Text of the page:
Results from two preliminary studies2,3 have confirmed our ability to identify clusters of single nucleotide polymorphisms that are associated with an increased likelihood of a range of common treatment side effects in both treatment populations.
Clinical Use of Gene Analytics
When will this type of gene analytics be ready for clinical use?
I’m hoping within 2 to 3 years.
How do you envision genomic analytics will actually be used in the clinic?
Identification of toxicity risks prior to the initiation of therapy will provide the oncologist and patient with critical information that can help guide treatment choices. For example, multiple drug regimens are available for almost all tumor types, each with unique toxicity profiles. For example, neuropathy might be common with one, whereas gastrointestinal toxicities may dominate another. For a patient who uses a computer keyboard, the first option might be intolerable, whereas in a frail individual, the consequences of gastrointestinal toxicities might preclude the second option.
Although it may not be possible to completely prevent the onset of toxicities, knowledge of risk will provide oncologists and patients with actionable information for individual risk-based consent and cost-effective preemptive supportive care measures, patient education, and more frequent surveillance for patients at high risk for treatment toxicities. ■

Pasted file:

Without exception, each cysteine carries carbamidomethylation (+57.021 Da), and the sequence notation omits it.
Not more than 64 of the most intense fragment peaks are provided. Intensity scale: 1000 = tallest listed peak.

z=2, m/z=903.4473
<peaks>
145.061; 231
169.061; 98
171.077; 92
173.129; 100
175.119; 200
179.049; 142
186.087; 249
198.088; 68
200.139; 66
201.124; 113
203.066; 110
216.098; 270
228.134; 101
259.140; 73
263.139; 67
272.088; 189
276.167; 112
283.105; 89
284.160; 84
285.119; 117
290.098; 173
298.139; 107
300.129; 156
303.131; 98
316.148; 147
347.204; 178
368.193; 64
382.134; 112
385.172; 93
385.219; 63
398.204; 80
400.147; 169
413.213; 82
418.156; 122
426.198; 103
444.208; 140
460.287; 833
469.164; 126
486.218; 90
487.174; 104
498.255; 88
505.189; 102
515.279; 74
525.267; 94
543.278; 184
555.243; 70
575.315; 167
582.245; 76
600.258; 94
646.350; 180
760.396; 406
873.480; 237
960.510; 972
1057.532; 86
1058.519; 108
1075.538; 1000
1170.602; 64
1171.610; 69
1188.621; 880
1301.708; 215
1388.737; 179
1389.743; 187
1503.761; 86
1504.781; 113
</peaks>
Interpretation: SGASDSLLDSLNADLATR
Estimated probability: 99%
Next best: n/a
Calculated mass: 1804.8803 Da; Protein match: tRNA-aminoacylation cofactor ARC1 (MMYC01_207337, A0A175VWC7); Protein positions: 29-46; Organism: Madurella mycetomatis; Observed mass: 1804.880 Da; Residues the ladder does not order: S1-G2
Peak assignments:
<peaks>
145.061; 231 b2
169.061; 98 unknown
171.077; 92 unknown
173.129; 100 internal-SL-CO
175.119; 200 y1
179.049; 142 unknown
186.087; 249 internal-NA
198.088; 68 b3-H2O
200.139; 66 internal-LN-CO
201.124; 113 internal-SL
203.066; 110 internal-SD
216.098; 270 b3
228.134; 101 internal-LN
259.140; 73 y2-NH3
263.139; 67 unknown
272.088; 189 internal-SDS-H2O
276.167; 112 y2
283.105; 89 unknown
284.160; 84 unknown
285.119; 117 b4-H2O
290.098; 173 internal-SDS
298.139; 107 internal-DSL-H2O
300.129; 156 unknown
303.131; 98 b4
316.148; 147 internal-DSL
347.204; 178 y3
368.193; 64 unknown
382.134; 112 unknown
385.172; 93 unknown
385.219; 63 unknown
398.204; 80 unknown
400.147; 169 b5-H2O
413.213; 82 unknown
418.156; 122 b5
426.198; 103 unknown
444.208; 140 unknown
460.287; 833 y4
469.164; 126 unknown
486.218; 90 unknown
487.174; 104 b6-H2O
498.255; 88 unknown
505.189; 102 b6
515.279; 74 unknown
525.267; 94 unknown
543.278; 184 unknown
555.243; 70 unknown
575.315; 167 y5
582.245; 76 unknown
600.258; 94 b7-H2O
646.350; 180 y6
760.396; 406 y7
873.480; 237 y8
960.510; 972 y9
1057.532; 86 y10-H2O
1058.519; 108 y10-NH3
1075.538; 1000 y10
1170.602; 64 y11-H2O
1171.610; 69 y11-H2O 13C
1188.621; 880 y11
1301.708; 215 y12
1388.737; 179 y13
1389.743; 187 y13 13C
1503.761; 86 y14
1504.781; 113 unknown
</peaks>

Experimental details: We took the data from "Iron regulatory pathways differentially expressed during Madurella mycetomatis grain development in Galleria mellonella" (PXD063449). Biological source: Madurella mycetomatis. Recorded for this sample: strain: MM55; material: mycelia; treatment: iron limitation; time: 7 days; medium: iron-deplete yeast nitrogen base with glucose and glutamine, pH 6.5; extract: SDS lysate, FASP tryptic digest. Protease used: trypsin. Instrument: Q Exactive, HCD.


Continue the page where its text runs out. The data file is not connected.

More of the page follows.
Disclosure: Dr. Sonis is Chief Scientific Officer of Biomodels, LLC, and Cofounder and Chief Scientific Advisor of Inform Genomics. He also is on the medical advisory boards of several biotechnology and pharmaceutical companies.
1. Sonis ST: Genomics, personalized medicine, and supportive cancer care. 2015 ASCO Educational Book. Available at asco.org/edbook. Accessed July 8, 2015.
2. Sonis S, Antin J, Tedaldi M, et al: SNP-based Bayesian networks can predict oral mucositis risk in autologous stem cell transplant recipients. Oral Dis 19:721-727, 2013.
3. Sonis ST, Schwartzberg LS, Walker MS, et al: Predicting risk of chemotherapy-induced side effects in patients with colon cancer with single-nucleotide polymorphism Bayesian networks. 2013 Gastrointestinal Cancers Symposium. Abstract 344.
Addressing the evolving needs of cancer survivors at various stages of their illness and care, Palliative Care in Oncology is guest edited by Jamie H. Von Roenn, MD. Dr. Von Roenn is ASCO’s Senior Director of Education, Science, and Professional Development Department.